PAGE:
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Thoughts about cost of local farm yarn

Recently I bought a back issue of TapRoot Magazine. I was intrigued because the issue’s theme is: Wear. And since I’ve been spending the first part of the year thinking and studying and planning in a fibershed, local fiber kind of way, it was a perfect fit. The article that drew in my attention is by Tamera and Char White of A Wing and A Prayer farm.

Taproot published November 2019

They write about all the costs in raising and feeding the sheep that is making that yarn all the way through shearing, processing, dyeing and selling farm yarn. They really drill down in to the costs of hoof trimming (in time and money), the vet costs and the shelter for the animals. They chose one ram’s fleece which yielded about 12 pounds of wool. It became 33 four ounce skeins. The total cost for those skeins is a little over 1500 dollars. The wholesale price would be $46 and the retail $67. That is a LOT for a skein, right?

They also write about the emotional costs of raising sheep for local yarn. And also the rewards of raising your sheep to make yarn. We are a community and we love our sheep. We hope that you love our sheep and yarn as well.

Trasna skeins

With your purchase of our local farm yarn, you are supporting those sheep and goats whose fiber you are using to make a garment or a household item. Think about buying from a producer of good wool yarn. It comes in all colors and all textures. It is not all scratchy. It can be smooth and soft. It can be squishy like our Livily and Trasna yarns. It can be durable for socks and slippers like our Stratus and our mohair. We are working with our mill to make more weights of farm yarn so that we will have a farm yarn for every garment or other handmade item that you want to make. Click on any of the photos to be taken to our website to find farm yarn for your collection.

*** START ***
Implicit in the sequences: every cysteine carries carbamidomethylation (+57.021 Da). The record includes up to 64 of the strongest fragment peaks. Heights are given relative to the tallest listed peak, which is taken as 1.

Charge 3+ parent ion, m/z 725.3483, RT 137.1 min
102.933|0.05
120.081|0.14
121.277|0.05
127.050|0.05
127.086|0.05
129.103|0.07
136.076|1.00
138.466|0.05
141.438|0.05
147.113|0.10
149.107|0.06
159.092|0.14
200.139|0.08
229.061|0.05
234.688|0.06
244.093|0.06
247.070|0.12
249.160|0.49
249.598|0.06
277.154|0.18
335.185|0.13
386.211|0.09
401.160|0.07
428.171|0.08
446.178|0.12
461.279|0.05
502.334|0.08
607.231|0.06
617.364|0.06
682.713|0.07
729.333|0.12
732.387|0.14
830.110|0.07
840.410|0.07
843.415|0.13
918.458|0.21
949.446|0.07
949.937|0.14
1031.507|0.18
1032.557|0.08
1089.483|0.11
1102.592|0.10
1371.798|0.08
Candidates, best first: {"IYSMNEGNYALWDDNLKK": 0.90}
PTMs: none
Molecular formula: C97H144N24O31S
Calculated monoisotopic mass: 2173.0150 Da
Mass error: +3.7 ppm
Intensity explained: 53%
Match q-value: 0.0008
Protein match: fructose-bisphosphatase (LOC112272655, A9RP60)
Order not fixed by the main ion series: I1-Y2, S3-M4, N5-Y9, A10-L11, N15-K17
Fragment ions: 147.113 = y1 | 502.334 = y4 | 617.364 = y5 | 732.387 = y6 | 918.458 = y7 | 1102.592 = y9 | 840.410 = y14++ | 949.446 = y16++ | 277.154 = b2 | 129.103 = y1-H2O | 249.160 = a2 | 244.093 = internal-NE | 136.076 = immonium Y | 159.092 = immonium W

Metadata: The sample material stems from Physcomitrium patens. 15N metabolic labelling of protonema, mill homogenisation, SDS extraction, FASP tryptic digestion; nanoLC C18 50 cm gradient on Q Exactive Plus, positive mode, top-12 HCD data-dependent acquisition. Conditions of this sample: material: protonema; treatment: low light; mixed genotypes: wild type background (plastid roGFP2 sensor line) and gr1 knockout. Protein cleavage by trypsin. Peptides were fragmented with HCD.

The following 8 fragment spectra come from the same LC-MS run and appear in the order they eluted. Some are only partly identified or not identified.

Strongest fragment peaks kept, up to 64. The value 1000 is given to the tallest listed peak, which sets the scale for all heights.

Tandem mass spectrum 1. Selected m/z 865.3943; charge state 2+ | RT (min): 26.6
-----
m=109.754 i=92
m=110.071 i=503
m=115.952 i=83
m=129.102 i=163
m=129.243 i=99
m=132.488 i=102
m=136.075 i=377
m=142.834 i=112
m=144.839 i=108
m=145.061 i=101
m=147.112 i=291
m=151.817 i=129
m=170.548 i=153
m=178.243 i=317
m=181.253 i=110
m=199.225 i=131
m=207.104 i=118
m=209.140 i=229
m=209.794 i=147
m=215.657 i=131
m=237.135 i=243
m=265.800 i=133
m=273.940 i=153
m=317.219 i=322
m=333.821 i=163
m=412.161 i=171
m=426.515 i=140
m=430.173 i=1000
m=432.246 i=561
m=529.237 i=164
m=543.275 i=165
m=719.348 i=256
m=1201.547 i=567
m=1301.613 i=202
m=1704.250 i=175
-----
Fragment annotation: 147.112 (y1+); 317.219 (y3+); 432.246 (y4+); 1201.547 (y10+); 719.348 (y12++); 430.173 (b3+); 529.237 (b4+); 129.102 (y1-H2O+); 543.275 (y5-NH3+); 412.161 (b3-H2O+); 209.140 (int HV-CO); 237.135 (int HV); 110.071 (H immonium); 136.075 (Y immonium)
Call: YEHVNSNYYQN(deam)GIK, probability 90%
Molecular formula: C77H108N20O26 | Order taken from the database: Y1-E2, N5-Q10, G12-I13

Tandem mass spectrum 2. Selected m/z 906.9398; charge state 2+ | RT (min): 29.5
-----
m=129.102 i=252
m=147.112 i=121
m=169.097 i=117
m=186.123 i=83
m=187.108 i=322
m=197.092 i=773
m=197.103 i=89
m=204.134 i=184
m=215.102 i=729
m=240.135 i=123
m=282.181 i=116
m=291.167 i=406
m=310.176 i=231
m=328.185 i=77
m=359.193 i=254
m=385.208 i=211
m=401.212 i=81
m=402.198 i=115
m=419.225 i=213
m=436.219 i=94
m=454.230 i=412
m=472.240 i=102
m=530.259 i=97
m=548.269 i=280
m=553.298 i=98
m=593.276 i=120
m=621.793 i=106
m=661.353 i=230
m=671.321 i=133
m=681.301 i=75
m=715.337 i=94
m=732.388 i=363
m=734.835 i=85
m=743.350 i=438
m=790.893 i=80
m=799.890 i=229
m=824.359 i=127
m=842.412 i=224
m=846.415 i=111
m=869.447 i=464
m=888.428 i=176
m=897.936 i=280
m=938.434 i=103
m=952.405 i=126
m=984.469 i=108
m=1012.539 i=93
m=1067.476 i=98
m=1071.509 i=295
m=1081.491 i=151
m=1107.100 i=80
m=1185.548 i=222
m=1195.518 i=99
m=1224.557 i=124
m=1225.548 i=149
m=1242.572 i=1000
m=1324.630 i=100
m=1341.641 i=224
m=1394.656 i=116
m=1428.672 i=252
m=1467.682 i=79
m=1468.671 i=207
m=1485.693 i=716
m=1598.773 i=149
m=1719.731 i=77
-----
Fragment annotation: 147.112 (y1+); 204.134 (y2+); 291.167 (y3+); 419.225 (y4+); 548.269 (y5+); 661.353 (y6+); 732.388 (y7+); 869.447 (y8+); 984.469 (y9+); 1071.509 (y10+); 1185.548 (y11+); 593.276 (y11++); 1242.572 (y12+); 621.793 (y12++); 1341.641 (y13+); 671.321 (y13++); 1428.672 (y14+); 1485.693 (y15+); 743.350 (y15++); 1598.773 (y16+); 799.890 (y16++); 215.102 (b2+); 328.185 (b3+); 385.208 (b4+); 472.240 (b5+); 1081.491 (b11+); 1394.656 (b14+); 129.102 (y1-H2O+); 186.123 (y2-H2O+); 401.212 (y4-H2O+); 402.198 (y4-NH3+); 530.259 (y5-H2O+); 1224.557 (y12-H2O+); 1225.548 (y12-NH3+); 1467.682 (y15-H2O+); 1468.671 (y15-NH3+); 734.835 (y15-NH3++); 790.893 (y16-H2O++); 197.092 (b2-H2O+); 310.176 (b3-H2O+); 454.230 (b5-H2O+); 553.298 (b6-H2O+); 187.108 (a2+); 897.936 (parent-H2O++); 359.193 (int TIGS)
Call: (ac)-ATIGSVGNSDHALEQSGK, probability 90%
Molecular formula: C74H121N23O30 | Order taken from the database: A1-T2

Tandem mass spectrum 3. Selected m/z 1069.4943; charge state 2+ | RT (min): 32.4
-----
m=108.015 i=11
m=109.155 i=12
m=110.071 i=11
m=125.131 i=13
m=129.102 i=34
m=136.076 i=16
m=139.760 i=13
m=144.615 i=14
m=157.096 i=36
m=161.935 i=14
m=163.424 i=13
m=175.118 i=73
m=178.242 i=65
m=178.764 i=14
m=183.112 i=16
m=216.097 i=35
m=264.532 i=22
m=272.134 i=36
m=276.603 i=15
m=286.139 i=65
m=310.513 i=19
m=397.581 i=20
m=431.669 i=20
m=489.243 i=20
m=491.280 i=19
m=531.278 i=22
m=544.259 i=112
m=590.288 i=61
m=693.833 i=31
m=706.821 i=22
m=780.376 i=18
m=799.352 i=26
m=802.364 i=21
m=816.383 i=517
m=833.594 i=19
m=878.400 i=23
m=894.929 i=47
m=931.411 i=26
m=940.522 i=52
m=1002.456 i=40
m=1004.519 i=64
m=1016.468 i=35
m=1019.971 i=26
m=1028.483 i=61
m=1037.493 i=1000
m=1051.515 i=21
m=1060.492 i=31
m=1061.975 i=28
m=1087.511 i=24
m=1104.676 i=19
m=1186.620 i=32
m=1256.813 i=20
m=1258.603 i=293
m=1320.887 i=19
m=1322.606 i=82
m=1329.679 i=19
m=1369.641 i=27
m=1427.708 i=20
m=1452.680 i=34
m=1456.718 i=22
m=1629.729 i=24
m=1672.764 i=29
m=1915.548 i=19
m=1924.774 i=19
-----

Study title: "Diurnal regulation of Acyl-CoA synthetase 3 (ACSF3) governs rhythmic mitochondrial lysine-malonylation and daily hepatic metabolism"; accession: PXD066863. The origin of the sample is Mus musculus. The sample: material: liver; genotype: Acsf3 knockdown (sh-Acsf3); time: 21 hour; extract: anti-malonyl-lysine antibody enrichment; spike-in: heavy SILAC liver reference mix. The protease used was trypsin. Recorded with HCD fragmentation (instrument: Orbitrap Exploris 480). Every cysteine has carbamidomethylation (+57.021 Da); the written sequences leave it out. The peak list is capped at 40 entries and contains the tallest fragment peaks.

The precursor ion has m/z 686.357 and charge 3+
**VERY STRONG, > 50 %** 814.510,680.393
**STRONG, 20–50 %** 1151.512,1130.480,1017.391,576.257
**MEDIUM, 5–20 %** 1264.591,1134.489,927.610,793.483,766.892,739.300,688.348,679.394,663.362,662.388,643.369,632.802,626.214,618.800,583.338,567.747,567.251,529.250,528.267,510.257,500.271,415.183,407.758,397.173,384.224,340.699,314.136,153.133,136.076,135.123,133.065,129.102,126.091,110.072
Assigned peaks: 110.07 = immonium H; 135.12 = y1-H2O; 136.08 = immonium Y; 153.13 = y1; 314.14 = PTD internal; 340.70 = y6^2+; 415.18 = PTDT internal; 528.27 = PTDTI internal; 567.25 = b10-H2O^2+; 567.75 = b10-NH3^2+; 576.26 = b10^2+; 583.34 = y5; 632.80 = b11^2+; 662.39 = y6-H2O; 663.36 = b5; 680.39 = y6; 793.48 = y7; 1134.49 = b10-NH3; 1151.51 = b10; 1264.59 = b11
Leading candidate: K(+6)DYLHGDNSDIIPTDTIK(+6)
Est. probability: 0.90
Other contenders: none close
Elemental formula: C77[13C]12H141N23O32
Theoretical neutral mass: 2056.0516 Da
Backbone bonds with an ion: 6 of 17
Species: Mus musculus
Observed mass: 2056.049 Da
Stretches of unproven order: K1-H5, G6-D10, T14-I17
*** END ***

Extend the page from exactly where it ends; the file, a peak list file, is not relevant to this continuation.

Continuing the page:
Stratus undyed and overdyed skeins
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Making a Local Wardrobe

Really? A whole wardrobe? What is that about? I’ve been thinking a lot about how the choices we make really effect our planet and our climate. I’ve written about this before and I have been reading and thinking about just how to make a local wardrobe.

I make wool and mohair yarn. So I can have outerwear pieces from my very local yarn. I can make socks, boot cuffs, hats, mittens, scarves, shawls and sweaters with the yarn from my own animals.

I can felt fiber into fabric to make a coat and accessories like a messenger bag or purse.

But as summer comes along, I will also need to have some lighter fabrics. There aren’t any cotton growers or cotton and linen mills in our area. So for lighter garments I will have to find cotton and linen made in neighboring states. I’m hoping to even find some hemp grown in N. Carolina. So my fibershed, my local will have to widen out a bit.

Why go to all this trouble? Because it is important to turn away from the plastic and microfibers in commercial clothing. Did you know that 60% of our garments are made with polyester. To make this, we consume 350 million barrels of oil every year. That’s amazing. That’s dangerous.

Did you also know that nearly 2 gms of microfibers come off of a jacket run through the wash. And that 40% of that makes it to streams, rivers and the oceans? We’ve seen the massive amount of plastic garbage in the ocean, but these microfibers are largely unseen and still they are a threat. Like seafood? You are ingesting this microfiber that traveled to the ocean.

So my little part may not make a huge difference. But I will be doing my part… Want to do your part too? Think about your own local wardrobe or local pieces. We have wool and mohair yarns made right here in many different weights and we are growing this local yarn line as I write this.